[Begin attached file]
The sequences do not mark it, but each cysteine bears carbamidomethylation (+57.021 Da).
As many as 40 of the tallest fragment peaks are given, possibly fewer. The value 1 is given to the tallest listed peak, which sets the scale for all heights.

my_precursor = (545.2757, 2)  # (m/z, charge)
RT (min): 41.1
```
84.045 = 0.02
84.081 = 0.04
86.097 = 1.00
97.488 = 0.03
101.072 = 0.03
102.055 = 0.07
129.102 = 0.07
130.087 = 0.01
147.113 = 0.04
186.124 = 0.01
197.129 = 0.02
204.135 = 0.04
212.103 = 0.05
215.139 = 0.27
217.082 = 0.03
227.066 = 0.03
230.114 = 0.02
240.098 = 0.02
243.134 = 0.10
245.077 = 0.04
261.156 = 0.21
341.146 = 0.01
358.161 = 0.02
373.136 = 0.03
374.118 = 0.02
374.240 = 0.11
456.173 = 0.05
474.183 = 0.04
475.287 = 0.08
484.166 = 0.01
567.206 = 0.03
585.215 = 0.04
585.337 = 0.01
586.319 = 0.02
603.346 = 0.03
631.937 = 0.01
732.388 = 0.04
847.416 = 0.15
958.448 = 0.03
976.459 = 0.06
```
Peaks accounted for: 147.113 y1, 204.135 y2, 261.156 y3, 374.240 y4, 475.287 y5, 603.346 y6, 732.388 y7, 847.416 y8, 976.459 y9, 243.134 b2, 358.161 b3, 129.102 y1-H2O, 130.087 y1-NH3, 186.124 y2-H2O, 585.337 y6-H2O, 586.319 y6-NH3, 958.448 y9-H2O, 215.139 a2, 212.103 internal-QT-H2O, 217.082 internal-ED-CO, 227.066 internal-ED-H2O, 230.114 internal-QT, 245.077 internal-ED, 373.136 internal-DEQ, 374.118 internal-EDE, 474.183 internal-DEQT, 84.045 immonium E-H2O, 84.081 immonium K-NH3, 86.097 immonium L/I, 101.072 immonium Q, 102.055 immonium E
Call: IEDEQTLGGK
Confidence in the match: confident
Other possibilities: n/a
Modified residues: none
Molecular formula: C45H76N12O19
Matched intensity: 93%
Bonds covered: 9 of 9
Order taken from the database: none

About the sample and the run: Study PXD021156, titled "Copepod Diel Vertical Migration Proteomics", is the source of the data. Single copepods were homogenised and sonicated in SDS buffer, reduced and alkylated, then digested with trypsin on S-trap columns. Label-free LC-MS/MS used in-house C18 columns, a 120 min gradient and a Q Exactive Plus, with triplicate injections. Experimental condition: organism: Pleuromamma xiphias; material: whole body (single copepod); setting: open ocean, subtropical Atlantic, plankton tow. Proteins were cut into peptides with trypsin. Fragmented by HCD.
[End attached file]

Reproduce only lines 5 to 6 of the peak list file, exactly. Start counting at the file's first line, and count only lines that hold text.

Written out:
```
84.045 = 0.02